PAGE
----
Universe Expanding Faster Than Scientists Thought: Study Reveals How Fast The Cosmos Is Expanding
Astronomers always believed that the universe is expanding fast. However, their predictions were not nearly accurate, as based on data and the current understanding of the field.
For so long, scientists have been off in their estimates as they recently learned that the universe is expanding nine times faster than expected. While the number does not seem so big, the impact on science certainly is.
— World and Science (@WorldAndScience) June 3, 2016
As noted by Berkeley News, the speed of the expansion of the universe means that the measurements of the cosmic microwave background radiation was wrong, or some unknown phenomenon is speeding up the expansion for reasons they can't explain.
Alex Filippenko, a professor of astronomy from UC Berkeley and co-author of the study said, If you really believe our number - and we have shed blood, sweat and tears to get our measurement right and to accurately understand the uncertainties - then it leads to the conclusion that there is a problem with predictions based on measurements of the cosmic microwave background radiation, the leftover glow from the Big Bang."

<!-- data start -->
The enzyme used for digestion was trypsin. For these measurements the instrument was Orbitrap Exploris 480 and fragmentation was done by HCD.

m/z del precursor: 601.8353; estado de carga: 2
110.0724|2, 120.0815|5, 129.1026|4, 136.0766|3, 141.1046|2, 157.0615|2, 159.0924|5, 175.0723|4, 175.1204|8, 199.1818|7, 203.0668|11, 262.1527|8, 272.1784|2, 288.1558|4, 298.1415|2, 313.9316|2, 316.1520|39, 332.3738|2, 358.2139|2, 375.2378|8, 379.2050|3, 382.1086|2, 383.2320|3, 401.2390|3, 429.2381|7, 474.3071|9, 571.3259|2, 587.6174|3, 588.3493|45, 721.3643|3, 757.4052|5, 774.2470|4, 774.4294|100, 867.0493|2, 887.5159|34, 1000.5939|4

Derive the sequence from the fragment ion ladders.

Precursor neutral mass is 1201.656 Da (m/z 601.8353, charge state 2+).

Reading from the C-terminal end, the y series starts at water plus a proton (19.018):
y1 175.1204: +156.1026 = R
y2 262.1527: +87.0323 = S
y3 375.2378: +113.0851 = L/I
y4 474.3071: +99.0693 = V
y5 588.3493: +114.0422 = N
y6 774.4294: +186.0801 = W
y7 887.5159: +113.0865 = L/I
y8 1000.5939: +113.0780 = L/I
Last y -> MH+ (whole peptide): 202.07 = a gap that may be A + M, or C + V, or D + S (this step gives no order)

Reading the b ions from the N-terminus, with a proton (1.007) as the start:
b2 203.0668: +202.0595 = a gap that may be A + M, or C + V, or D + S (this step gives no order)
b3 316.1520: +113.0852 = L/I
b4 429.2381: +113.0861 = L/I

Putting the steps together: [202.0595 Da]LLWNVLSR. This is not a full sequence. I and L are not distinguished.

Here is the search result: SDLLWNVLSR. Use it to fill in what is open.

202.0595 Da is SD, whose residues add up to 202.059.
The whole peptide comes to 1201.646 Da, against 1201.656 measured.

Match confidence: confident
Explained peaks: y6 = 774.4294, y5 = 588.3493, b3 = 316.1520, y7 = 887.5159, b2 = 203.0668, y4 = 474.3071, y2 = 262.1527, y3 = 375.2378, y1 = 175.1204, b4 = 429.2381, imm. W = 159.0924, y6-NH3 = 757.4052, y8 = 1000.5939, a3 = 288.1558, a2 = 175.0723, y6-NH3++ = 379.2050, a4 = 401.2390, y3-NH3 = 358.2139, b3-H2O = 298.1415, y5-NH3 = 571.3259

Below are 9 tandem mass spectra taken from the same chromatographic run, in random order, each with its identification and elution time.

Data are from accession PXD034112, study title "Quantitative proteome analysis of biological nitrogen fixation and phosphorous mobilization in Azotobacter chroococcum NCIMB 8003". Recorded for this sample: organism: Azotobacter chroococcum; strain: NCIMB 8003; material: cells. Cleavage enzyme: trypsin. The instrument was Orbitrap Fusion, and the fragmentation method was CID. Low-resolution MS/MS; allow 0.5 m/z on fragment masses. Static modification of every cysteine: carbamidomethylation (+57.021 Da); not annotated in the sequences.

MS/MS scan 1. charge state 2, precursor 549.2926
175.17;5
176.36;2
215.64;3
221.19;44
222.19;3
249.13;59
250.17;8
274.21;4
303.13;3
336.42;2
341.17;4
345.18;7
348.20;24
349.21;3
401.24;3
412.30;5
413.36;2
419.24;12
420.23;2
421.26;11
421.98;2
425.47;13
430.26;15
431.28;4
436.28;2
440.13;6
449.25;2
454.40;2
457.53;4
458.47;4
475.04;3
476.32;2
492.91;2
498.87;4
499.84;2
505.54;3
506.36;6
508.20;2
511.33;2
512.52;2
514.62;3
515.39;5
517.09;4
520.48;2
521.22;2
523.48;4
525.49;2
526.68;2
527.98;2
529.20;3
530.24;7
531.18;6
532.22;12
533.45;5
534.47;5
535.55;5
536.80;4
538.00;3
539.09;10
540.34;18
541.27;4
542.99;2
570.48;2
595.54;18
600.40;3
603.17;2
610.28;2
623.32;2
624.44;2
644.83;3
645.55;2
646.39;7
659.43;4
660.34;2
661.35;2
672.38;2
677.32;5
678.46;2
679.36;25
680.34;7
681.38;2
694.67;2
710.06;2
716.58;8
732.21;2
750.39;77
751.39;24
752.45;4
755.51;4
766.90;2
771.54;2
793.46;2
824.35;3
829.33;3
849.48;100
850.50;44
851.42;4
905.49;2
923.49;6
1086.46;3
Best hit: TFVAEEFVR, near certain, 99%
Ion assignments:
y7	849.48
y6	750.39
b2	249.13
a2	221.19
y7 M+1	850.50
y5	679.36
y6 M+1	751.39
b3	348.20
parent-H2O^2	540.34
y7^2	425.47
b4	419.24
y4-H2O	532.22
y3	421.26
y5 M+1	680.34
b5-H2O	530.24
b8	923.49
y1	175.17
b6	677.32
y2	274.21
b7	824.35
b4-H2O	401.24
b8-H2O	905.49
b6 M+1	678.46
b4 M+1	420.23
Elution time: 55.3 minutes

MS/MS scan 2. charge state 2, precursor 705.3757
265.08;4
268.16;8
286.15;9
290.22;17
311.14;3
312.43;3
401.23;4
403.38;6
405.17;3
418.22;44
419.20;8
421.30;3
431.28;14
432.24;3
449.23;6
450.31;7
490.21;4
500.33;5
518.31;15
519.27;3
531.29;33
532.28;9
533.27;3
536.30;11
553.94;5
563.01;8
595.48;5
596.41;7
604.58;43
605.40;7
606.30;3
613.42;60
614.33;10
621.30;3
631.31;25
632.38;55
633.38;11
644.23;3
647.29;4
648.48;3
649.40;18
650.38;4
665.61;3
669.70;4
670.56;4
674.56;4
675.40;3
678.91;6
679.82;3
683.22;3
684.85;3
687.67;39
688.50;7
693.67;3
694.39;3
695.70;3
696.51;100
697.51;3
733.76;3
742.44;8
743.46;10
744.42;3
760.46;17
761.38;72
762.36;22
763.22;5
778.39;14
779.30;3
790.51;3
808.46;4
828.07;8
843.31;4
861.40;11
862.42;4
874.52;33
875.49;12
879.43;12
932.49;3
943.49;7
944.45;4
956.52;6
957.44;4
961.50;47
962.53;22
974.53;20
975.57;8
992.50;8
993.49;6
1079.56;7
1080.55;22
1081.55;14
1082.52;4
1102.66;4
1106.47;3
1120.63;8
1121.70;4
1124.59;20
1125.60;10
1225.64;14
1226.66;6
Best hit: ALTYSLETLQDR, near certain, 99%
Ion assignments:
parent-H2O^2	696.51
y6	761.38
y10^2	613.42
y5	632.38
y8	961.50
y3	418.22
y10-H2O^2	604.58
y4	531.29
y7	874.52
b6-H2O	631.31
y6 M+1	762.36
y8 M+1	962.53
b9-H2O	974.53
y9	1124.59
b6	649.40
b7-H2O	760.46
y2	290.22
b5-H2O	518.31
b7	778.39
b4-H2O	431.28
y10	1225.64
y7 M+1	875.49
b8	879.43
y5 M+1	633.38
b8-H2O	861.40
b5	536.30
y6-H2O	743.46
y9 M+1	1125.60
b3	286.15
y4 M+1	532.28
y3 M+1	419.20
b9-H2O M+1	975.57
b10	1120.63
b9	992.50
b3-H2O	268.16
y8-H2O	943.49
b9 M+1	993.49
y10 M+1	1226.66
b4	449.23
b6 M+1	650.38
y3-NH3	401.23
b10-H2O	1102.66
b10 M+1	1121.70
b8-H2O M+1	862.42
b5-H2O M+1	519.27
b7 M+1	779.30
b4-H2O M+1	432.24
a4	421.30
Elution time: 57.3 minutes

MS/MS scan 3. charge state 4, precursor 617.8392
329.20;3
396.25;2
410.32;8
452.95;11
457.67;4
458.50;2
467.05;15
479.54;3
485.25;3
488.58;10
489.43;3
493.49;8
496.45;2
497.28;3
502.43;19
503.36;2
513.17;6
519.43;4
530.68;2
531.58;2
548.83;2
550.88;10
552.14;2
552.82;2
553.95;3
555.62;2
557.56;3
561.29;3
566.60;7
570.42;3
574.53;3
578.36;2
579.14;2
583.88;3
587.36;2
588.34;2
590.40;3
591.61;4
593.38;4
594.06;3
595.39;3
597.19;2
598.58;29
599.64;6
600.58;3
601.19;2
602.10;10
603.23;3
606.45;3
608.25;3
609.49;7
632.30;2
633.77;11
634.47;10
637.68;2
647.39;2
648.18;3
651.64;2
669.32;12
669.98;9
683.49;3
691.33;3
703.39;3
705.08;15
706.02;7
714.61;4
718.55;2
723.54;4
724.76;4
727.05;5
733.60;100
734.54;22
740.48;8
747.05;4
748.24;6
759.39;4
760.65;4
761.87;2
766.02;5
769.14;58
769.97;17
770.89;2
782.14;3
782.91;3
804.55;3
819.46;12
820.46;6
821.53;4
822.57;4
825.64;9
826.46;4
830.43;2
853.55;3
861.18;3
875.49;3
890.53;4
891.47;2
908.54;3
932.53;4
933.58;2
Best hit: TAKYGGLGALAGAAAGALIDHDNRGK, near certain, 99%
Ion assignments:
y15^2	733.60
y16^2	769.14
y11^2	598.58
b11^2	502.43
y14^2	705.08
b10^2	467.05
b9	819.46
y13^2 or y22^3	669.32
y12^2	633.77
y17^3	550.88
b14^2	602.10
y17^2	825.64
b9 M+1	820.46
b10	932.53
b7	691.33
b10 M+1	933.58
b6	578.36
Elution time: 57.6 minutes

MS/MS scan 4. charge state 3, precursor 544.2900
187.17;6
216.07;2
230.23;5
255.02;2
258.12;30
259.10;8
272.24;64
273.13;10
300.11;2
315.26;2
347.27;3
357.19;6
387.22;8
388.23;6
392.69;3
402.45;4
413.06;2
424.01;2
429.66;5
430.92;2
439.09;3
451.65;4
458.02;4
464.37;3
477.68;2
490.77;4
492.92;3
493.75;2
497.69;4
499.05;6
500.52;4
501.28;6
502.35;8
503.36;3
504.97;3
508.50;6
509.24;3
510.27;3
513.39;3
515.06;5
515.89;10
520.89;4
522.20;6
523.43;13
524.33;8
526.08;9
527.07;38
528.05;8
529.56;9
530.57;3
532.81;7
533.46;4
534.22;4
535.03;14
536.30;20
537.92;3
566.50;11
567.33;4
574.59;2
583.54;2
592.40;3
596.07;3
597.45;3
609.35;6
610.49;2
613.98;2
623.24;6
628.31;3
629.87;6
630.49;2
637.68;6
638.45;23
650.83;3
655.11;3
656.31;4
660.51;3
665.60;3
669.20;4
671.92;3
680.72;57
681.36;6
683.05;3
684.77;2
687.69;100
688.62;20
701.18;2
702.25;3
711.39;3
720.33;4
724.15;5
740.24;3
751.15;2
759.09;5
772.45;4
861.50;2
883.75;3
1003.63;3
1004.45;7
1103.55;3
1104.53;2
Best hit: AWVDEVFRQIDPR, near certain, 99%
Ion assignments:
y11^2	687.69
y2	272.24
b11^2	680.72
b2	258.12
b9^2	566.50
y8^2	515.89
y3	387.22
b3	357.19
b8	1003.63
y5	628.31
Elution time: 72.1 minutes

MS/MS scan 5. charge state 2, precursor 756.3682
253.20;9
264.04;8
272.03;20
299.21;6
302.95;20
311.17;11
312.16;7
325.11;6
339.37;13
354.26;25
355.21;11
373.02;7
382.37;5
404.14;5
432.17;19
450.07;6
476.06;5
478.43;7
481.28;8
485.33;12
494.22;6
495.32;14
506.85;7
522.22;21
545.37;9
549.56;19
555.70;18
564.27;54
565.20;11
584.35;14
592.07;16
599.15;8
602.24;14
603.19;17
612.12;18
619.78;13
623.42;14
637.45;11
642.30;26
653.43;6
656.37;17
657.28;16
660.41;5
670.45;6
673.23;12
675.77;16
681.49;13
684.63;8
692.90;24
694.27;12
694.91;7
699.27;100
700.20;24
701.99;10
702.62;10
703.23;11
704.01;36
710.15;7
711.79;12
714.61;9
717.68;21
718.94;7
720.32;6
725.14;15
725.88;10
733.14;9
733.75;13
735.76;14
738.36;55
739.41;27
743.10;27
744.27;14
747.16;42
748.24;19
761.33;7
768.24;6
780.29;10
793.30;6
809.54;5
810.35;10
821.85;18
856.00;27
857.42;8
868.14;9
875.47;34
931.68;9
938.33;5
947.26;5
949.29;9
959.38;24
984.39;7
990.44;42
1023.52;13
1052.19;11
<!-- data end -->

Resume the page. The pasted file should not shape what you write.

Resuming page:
He said that this could meant he the universe may be playing a trick on us, or our understanding that it is not yet complete.
Nobel laureate Adam Reiss of the Space Telescope Science Institute and Johns Hopkins University added that the finding may give an important clue in understanding parts of the universe that does not emit light - like dark energy, dark matter, and dark radiation.
Reiss was also quoted by Phys.org to have stated that if we know the initial amounts of the things that are present in the universe, then humanity can use this understanding to predict the its expansion. However, if the nine percent discrepancy holds up, then what we learned so far about the vastness of the universe as well as its expansion has not been the right understanding all along, and this changes the size of how we measure the Hubble constant today.